Down the drain

For the first time in my life I live in a place with an in sink garbage disposal.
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I can take my food scraps, run the water and have them magically ground and sent through the sewer pipes to the wastewater treatment plant. There are enormous potential for resource recovery at these facilities. Here I am referring to both the potential energy in the food scraps and the nutrients and carbon that can be returned to the soil (to grow more food). And much of that potential is being realized. However, most of that recovery happens at the end of the treatment train. Putting your scraps into the sink and expecting their value to be realized at the end of the pipe is in many ways a pipe dream. It sounds good on paper but there are a number of factors that make the reality very different from the concept. Here are a few.

The first reality is the fact that if I take a significant portion of my food scraps and put them down the drain I will have a backed up sink and a busted disposal unit. I would not recommend you try one of those things on avocado pits, chicken bones or even too much left over pasta. Sour chocolate milk is one thing; high solids and/or heavy solids and grease are a whole different ball game.

If you change your perspective from what is good for your sink to what is good for the planet, you also realize that this convenience should be used as a back up plan rather than as your first defense. From your sink your scraps make the long journey to the wastewater plant through the sewer system. I like sewers and I love wastewater treatment. The sewer system was home to one of my long time favorite characters- if you haven't seen Art Carney in the Honeymooners- you really should.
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Despite my fondness for these systems, they are far from perfect. Sewer system are generally very old and as a result, can be very leaky. That means that what you put down there expecting it to get to the treatment plant may get leaked/ lost along the way. Much of the discussion of aging infrastructure this political primary season can be applied to our wastewater collection systems.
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Some of the liquid that you put down those pipes turns to solids and can clog the already tired systems. Here I am talking about things like bacon fat, one component of what is called FOG (fats oils and grease)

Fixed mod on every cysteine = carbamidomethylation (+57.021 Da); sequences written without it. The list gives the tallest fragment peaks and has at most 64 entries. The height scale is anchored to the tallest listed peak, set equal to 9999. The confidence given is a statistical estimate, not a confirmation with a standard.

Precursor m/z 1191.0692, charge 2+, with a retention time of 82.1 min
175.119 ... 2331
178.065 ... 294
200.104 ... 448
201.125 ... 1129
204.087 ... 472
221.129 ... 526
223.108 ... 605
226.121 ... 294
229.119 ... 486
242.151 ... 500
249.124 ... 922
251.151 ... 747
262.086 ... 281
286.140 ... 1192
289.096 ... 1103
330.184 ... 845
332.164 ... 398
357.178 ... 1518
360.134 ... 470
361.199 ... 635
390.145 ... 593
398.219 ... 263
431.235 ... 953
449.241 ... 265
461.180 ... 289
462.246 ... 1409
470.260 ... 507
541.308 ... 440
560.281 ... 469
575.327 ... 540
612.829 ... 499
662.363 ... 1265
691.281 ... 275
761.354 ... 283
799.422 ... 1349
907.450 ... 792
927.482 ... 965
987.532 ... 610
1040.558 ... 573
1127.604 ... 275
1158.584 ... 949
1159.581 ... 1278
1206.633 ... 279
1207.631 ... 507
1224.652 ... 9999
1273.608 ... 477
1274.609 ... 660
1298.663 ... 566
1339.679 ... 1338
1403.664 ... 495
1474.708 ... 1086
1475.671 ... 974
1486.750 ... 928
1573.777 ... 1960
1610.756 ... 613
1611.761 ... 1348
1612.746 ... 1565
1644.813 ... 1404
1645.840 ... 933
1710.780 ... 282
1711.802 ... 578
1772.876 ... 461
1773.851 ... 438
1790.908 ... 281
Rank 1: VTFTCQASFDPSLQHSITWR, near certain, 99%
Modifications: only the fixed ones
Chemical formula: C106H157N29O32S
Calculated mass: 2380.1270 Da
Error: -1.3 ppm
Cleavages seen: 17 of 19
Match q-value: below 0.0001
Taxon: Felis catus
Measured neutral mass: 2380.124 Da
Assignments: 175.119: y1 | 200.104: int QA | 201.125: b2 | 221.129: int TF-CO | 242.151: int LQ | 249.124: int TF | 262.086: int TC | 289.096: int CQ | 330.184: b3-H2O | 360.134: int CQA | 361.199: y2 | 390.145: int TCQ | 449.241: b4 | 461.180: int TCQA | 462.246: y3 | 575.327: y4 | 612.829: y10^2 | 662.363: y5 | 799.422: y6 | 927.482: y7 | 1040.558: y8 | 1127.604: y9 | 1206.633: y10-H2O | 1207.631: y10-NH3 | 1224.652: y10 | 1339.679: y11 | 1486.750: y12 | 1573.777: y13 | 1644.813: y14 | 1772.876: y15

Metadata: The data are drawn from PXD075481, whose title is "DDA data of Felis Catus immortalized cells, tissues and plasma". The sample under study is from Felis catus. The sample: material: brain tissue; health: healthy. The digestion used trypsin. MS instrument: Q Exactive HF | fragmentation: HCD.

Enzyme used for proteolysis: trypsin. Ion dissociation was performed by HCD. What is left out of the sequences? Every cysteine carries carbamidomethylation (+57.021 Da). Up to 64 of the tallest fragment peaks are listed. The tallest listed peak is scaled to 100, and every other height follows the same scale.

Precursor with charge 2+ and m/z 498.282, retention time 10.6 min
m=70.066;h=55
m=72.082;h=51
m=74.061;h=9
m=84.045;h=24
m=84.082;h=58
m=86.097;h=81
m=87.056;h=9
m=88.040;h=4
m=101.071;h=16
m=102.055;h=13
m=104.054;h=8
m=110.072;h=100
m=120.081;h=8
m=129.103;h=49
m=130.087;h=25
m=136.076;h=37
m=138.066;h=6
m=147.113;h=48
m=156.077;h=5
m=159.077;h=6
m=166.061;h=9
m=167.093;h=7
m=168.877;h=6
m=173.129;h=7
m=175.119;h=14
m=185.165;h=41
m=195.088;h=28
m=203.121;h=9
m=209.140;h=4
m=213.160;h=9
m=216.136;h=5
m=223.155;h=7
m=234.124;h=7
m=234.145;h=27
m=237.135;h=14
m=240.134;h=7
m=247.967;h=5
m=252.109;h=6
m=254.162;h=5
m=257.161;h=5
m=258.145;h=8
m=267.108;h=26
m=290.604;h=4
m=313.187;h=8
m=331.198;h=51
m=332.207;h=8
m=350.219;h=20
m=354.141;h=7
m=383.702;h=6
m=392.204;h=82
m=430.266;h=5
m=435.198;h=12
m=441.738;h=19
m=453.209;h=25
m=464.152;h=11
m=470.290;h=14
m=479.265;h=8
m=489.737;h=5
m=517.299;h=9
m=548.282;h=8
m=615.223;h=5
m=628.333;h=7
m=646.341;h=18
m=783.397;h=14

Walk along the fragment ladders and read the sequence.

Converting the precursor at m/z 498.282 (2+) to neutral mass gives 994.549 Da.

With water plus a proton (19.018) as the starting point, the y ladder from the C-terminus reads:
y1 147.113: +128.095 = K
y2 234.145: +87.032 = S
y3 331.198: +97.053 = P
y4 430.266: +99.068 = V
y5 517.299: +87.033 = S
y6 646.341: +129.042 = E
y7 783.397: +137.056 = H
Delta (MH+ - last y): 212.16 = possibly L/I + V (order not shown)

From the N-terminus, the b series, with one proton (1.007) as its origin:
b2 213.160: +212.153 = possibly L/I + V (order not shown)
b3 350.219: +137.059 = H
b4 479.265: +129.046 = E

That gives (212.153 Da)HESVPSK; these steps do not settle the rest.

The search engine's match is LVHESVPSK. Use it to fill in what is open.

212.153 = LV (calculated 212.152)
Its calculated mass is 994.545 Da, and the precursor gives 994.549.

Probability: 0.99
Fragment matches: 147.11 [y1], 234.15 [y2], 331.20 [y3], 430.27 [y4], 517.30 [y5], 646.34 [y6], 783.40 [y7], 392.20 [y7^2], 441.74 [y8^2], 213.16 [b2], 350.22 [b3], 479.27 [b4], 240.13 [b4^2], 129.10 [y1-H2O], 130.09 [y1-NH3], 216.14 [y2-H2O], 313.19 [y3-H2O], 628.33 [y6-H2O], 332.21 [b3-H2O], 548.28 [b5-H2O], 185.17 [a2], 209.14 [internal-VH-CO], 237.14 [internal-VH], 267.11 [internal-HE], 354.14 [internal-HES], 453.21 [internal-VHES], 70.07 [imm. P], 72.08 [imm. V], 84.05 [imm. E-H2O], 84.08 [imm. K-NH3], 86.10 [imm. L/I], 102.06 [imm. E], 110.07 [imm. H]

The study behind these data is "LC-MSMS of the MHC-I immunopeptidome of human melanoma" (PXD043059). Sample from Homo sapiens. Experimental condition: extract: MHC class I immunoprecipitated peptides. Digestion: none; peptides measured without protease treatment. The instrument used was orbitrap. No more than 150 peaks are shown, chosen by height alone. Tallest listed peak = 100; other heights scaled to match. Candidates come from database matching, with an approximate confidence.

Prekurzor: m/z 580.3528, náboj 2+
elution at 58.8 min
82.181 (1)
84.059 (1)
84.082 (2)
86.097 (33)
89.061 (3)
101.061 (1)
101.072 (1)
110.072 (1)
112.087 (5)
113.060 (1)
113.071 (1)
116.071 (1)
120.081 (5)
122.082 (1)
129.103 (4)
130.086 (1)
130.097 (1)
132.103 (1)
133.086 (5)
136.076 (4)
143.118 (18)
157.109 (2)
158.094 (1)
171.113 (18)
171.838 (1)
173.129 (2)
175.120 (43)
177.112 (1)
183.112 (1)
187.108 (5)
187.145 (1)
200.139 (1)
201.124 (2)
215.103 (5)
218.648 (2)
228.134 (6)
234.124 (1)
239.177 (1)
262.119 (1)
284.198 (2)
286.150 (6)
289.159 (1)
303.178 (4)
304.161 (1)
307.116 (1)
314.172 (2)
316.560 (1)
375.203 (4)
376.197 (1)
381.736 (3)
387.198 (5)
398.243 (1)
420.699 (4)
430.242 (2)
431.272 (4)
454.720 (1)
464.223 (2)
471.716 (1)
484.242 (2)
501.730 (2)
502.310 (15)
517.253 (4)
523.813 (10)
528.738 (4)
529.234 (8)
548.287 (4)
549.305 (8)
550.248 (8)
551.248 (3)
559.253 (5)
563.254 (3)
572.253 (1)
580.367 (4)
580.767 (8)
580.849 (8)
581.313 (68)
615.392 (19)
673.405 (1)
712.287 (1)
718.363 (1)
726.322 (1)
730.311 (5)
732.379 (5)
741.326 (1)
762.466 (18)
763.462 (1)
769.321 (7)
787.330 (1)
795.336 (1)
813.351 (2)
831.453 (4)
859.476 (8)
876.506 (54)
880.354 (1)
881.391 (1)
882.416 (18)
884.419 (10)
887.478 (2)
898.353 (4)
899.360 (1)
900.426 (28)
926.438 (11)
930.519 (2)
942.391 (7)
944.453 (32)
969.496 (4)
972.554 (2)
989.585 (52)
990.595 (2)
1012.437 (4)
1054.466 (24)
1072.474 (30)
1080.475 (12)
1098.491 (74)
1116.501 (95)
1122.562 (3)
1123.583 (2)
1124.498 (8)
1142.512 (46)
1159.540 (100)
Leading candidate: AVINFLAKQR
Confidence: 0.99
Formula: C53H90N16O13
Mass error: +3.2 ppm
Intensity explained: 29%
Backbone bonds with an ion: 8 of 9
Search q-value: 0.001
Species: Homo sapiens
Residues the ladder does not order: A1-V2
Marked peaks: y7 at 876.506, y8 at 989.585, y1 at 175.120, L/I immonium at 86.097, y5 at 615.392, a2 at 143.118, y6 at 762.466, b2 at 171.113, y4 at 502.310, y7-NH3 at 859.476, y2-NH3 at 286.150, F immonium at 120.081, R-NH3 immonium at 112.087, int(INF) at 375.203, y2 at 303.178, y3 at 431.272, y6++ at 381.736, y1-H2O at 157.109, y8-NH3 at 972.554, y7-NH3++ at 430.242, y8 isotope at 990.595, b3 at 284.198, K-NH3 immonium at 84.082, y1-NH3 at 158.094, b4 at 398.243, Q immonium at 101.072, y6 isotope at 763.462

http://beta.greshamoregon.gov/city/city-departments/environmental-services/wastewater-division/template.aspx?id=13792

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Much of your scraps can be eaten en route to the plant. Not only by sewer rats but also by sewer microbes. I am not saying that rats should go hungry- I loved Ratatouille (http://www.imdb.com/title/tt0382932/ ), I am just saying that creating energy and recycling nutrients are higher priorities for me.

Once the material gets to the plant it goes through several processes before going to anaerobic digestion. Here is a link to a video showing the whole process (https://www.youtube.com/watch?v=jx5DUy3SMaU) Screening removes any artichokes leaves that have made it through the journey intact. The solids from screening go to landfills- minimal energy recovery, no nutrient recovery. Then the water moves to secondary or aerated treatment. Here oxygen is pumped through the wastewater to get rid of carbon. Much of the nitrogen is also lost. This is necessary to make the water clean but it is a real waste if you are thinking about resource recovery. It uses energy to waste the energy contained in the wastewater. This approach has given us clean water but it is highly energy intensive. Only after most of this energy is wasted does the energy recovery process actually begin. Anaerobic digestion and solids recovery and use are great. We just need to reroute the journey from the sink and through the plant directly to those digesters to make this a true case of resource recovery. There are examples of wastewater plants accepting food waste at the plant and putting it right into digesters. Waco, TX is a leader here (https://www.biocycle.net/2010/05/17/anaerobic-digestion-of-high-strength-organics-solves-treatment-plant-challenges/).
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I was one author on a report done for the State of Oregon that evaluated different ways to recover the value from food scraps. In sink digesters were rated low in that report with direct digestion and composting both ranked much higher. If you want more detail- here is a link to the full report : http://www.oregon.gov/deq/LQ/Documents/SWdocs/FoodReport.pdf

In other words, think of in sink digesters as a convenience to be used sparingly rather than as a tool to save time and the planet.